A few times recently, I’ve been asked what I see as the biggest positive changes in health and safety in the last five years – and it’s a curious question. It’s usually followed by another – what challenges do I expect to see emerging within the next five years?
So, to answer the first, these are my top three.
Positive Changes in Health and Safety
1. The emergence of broader health and wellbeing discussions across businesses.
2. The recognition that soft skills and personal development are essential for health and safety professionals to succeed.
3. The role of accountable leadership driving the success of organisations.
You may well reason that these aren’t necessarily new. But my raison d’être comes from experience of working with ambitious global corporations who are aspiring to perform at high levels – and seeing first-hand a growing top-down influential focus in each of these areas.
For me, there’s no doubt that health and wellbeing are now firm ‘agenda items’ for a growing number of companies. When I ask organisations at the start of our journey, ‘what proportion of your time, effort and resource are spent on ‘Safety as opposed to Health’ it’s rare to get an answer where more than 5% of resources are spent on Health. Within some organisations though, this has fundamentally changed to a far healthier balance of health, safety and wellbeing.
Secondly, a very healthy and widely applauded debate has emerged – the role of soft skills and emotional intelligence in creating highly effective health and safety professionals and workers in general. This is one of those areas where binary thinking isn’t at all helpful. Which set of skills is most important – soft skills or technical skills? To me, they’re equally important. I’ve seen strong and confident communicators with poor knowledge and experience who confuse and distract their organisations as much as I’ve seen technically sound colleagues utterly fail to engage, coach and support their leaders and colleagues.
Number three on my list, is the role of leaders which has changed – and continues to change. The desire of organisations to develop their senior teams as clear role models for health and safety is now very well established. There are far fewer organisations who think health and safety is still the primarily responsibility of the health and safety officer and you can clearly see this in their performance.
For me, these are areas where I’ve seen first-hand transformational change across organisations. Our Broadly Thinking approach has created both impact and momentum for our global clients, across all of these themes.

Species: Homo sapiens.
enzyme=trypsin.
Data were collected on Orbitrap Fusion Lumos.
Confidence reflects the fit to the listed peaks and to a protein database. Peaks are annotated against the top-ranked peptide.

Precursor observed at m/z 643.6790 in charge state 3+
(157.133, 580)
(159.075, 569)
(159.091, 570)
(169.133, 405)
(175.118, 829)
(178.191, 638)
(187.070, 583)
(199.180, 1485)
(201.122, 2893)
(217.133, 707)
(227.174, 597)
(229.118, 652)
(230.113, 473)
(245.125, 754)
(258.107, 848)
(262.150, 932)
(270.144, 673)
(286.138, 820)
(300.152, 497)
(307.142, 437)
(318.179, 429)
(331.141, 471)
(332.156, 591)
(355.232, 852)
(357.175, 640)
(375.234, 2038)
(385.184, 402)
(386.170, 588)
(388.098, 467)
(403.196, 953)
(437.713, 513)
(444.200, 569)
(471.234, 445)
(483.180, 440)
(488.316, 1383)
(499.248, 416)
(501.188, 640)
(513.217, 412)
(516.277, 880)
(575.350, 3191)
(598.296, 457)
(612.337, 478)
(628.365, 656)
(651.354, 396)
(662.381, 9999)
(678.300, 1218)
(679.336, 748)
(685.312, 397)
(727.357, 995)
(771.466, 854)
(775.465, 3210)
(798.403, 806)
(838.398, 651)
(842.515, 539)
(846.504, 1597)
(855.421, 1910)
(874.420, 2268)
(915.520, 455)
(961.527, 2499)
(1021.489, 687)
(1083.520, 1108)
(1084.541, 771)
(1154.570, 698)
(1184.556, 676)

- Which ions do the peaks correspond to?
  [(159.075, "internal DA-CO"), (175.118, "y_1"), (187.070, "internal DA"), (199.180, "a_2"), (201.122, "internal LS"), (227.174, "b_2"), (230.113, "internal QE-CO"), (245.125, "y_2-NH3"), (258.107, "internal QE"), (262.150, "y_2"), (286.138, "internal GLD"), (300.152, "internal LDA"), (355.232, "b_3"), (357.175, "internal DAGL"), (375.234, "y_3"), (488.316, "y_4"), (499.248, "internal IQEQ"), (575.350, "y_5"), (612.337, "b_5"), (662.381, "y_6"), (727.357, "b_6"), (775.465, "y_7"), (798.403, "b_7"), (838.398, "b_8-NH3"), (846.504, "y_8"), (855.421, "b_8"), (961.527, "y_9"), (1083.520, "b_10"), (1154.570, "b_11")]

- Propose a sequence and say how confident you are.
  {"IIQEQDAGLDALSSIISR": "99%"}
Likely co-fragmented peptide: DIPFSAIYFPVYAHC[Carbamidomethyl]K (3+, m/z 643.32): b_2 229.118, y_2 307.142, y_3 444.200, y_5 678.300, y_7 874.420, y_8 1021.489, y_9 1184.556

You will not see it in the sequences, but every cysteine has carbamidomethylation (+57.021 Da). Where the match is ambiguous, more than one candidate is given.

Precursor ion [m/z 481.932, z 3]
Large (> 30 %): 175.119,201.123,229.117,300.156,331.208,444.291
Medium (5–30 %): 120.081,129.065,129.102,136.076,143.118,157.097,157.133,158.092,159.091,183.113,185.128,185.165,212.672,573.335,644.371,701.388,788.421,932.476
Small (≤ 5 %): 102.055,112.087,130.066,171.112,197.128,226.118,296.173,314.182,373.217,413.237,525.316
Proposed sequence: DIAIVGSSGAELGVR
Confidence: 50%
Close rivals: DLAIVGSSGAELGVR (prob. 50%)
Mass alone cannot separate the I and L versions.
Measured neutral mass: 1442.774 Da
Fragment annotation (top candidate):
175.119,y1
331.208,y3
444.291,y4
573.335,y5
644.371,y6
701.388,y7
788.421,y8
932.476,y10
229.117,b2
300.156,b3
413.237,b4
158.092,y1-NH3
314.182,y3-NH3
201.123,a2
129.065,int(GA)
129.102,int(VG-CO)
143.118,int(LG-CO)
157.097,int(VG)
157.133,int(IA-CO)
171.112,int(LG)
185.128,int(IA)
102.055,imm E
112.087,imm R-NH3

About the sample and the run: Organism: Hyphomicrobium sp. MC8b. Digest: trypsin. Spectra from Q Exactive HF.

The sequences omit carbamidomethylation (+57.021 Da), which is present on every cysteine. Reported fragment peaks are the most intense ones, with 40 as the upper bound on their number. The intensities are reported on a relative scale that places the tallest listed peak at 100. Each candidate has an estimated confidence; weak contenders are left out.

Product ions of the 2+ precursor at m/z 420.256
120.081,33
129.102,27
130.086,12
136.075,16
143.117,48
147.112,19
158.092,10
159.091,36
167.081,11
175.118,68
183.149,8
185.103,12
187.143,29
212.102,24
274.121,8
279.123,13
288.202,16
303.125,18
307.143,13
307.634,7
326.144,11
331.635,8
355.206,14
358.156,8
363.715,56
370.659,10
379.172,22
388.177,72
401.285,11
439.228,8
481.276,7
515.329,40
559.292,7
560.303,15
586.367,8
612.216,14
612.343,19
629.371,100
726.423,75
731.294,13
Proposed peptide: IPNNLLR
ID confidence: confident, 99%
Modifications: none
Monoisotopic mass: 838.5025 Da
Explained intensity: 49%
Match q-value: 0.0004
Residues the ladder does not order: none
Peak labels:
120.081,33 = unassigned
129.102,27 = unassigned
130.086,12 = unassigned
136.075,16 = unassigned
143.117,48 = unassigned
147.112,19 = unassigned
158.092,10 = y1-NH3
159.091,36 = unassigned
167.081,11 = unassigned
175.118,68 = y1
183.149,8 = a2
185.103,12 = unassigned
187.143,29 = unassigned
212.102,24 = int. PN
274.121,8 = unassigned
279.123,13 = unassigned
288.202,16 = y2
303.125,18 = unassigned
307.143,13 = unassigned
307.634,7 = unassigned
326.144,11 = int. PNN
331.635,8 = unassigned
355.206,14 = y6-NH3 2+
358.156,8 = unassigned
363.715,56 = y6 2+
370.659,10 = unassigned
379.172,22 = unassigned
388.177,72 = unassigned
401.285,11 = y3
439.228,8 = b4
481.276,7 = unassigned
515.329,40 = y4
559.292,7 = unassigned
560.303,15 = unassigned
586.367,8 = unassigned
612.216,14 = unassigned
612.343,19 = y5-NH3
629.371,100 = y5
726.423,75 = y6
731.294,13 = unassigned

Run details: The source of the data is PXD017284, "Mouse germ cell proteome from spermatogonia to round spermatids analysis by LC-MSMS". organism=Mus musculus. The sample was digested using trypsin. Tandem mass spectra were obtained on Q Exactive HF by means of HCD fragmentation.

So, to answer the second question to do with emerging challenges in the coming years, I see these three as utterly essential for success.
Emerging Challenges in Health and Safety
1. Developing clear and simple plans for improvement.
2. A stronger focus on performance as opposed to results.
3. Clear consideration of the core risks to your organisation.
Is there anything new in all of this, you might ask for the second time? Well, even if the topics aren’t new to you, the required level of output or impact, may well be.
The first is this. With most companies we work with, there’s rarely a simple and clearly stated strategy in place that sets out what their health and safety would look like, let’s say, in five years’ time. More specifically, there isn’t a year-on-year improvement plan linked to employees’ personal objectives and development. Without this – structured, impactful and sustainable progress simply isn’t achievable.
Performance versus results – well, in my opinion, the health and safety profession along with many organisations that it supports, are being seriously hoodwinked by the reactive results they’re using, to judge their progress. If results are ultimately the outputs from our activities to improve health and safety, then our performance must be the quality – and therefore the impact of those activities. For example, when somebody tells me that their Lost Time Injury Rate has reduced by 30%, I’m genuinely delighted that less people have been hurt. My immediate follow up question is this: ‘so what’s your performance like?’. Oddly, we have little data or insights to answer this question. It appears we’re ready to accept that low incidents signify ‘safe or becoming safer’ without having any ability to correlate that with day-to-day performance.
Finally, I think a vital area of focus has to be the level of risk management literacy in our organisations. It’s no longer acceptable to have an optimistic view about the role of ‘task level risk assessment’ in order to keep us all safe. In the first instance, we have to see risk at the enterprise and organisational level. Next, we have to see them as a set of core risks specific to health and safety. And finally, we need to harmonise that with the more task-based risk assessments we’re more used to.
So, there’s been some huge strides in health, safety and well-being in the last half-decade and many more strides to make, in the next half. At Broadhead Global, our job is to help you become better today than you were yesterday – and better tomorrow than today. To find out more about our Broadly Thinking approach and how we can work with you to deliver transformational change across your organisation, please do get in touch.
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